Lodges have had their stat requirements for joining removed, and what an initiation might consist of is largely left up to the individual GM. They now provide a Lodge Benefit, a small supernatural power related to the nature of the Lodge provided by its Totem, a different Sacred Hunt bonus which is focused on the specific Lodge Prey, a Lodge Aspiration the werewolf adds to her own list of Aspirations, and a Ban, which is the same as the Lodge Totem. Additionally, they open up new Merits which the werewolf may buy. These can represent anything from a cache of arcane knowledge no other werewolves have access to, or an armory of powerful weapons, even up to allowing the adherent access to one of the Totem’s Influences.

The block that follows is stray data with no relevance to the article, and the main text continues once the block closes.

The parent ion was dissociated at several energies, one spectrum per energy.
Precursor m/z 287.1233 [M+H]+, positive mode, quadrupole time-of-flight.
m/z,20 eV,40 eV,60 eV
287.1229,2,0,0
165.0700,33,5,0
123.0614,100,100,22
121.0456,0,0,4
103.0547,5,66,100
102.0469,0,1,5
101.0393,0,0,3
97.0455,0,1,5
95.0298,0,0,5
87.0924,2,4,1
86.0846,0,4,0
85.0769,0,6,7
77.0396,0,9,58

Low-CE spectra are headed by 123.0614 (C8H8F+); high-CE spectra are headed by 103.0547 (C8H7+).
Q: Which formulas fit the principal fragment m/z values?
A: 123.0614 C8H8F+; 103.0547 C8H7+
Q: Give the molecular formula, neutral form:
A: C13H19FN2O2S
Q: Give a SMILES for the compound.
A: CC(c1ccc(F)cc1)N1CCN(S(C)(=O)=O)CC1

I focused on the crunch for this, but the fluff is quite good and gives a better idea of how mixed packs with both humans, werewolves, Wolfbloods, and even spirits or stranger yet supernatural creatures, might function, how they relate to their territory and other packs, and so on and so forth. There’s also some rather good story seeds and new hunting grounds provided that may jog your imagination.
If you plan on running a long-term Werewolf campaign, I strongly recommend this book. The presented material is not likely to come up in a single story-arc campaign and might be more difficult than its bookkeeping is worth if you dislike that sort of thing (I am a bad judge because I love it.) Still, joining a Lodge, forming protectorates, and coming up with Pack Tactics are all good long-term goals to set oneself on, and these are things which will make your game world feel much deeper.